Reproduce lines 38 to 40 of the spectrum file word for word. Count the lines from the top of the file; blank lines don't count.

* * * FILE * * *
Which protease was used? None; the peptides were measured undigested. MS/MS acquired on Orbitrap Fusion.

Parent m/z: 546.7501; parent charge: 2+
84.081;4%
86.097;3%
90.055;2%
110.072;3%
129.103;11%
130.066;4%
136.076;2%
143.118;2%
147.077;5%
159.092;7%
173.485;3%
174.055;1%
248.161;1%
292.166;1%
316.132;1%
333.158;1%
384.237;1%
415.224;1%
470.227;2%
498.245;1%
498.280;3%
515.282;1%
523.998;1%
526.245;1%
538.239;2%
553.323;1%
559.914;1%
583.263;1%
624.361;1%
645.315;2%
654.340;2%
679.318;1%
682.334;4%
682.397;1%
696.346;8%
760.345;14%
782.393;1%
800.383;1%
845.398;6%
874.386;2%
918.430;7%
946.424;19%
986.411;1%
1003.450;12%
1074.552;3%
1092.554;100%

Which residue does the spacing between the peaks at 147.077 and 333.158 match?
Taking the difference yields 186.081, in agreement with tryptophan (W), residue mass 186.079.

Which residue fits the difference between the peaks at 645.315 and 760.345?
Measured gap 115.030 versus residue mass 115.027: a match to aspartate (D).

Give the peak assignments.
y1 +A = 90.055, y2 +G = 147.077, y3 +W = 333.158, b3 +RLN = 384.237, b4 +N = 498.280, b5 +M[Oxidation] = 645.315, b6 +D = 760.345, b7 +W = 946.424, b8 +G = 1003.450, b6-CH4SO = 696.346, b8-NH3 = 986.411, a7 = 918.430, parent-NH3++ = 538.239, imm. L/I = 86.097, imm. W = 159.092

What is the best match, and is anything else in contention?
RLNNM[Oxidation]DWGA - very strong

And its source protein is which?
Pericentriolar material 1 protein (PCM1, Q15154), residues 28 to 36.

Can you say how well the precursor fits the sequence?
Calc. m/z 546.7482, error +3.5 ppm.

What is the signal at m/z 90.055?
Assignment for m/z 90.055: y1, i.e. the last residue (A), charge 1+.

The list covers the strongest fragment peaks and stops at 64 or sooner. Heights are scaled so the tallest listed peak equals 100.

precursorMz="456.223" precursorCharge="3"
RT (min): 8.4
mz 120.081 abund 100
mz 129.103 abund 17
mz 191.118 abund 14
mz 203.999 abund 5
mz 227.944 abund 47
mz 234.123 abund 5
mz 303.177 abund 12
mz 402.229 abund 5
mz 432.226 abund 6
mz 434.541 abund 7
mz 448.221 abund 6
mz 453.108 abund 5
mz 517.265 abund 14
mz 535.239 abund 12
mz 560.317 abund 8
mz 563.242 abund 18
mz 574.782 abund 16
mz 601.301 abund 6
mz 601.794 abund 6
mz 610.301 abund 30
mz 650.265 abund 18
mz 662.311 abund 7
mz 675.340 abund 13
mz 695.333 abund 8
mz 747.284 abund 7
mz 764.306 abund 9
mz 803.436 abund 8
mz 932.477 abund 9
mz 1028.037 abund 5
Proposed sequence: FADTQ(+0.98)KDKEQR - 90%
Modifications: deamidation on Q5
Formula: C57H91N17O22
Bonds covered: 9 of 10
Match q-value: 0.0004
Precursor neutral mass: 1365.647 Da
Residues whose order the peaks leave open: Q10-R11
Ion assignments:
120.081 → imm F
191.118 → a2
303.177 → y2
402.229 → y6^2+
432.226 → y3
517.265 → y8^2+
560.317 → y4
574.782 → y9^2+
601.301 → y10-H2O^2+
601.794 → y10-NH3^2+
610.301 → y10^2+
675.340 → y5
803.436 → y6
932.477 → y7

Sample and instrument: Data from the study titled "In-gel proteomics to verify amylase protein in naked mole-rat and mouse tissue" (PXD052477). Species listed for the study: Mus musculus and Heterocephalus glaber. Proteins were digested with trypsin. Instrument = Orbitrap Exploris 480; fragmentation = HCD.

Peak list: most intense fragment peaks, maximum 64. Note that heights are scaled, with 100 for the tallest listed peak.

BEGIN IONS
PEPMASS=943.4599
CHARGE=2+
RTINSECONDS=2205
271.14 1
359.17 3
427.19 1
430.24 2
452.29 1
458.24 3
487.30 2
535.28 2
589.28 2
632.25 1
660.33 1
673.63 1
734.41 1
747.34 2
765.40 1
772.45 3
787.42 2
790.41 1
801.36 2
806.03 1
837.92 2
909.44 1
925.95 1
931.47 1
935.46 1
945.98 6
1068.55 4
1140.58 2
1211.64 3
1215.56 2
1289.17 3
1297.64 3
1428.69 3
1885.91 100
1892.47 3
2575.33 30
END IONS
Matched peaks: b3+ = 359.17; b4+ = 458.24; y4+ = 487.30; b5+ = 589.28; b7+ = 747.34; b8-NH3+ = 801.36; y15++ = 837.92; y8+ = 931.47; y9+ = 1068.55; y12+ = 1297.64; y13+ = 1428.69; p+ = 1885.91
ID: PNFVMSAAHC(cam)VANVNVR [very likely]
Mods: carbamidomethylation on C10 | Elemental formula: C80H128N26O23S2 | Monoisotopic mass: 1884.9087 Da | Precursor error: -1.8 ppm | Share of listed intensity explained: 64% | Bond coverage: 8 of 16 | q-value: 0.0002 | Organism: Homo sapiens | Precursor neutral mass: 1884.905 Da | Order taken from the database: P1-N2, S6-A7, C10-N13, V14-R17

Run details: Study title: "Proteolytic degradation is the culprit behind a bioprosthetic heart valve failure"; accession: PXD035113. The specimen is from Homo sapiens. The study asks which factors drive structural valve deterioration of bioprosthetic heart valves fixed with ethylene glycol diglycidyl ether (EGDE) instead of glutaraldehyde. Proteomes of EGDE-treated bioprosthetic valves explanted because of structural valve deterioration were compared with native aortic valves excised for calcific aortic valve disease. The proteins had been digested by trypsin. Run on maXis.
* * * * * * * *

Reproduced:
760.345;14%
782.393;1%
800.383;1%